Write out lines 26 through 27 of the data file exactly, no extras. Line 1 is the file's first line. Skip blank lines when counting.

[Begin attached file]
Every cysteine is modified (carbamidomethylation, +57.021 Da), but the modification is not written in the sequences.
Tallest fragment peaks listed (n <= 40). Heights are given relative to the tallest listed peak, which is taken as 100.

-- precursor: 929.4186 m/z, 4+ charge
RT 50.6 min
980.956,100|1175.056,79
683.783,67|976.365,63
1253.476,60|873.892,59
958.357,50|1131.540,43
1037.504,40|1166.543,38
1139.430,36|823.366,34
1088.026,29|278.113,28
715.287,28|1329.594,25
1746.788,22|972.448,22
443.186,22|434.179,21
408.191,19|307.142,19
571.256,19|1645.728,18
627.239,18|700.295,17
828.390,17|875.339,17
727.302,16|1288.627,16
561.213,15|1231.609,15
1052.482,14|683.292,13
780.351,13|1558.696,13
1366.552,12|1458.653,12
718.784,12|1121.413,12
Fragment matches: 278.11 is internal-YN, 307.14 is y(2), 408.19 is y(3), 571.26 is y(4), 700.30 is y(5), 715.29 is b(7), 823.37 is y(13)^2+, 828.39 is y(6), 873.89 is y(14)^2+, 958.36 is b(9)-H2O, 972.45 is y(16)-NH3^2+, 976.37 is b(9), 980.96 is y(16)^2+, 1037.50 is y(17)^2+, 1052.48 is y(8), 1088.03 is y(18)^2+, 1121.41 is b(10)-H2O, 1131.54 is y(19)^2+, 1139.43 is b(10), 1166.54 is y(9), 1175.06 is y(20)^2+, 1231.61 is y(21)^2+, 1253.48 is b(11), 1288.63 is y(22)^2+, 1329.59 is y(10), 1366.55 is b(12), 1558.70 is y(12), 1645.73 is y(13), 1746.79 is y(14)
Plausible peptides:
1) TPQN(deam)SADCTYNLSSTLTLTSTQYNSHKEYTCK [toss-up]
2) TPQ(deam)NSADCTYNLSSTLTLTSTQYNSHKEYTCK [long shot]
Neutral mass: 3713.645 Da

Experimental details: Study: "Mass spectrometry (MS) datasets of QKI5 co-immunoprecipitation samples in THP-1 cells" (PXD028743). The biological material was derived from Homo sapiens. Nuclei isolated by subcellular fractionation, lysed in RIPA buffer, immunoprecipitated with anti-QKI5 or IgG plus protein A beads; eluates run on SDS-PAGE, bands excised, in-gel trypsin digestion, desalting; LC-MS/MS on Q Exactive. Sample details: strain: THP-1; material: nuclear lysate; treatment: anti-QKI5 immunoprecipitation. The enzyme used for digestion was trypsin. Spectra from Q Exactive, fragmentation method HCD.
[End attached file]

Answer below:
Plausible peptides:
1) TPQN(deam)SADCTYNLSSTLTLTSTQYNSHKEYTCK [toss-up]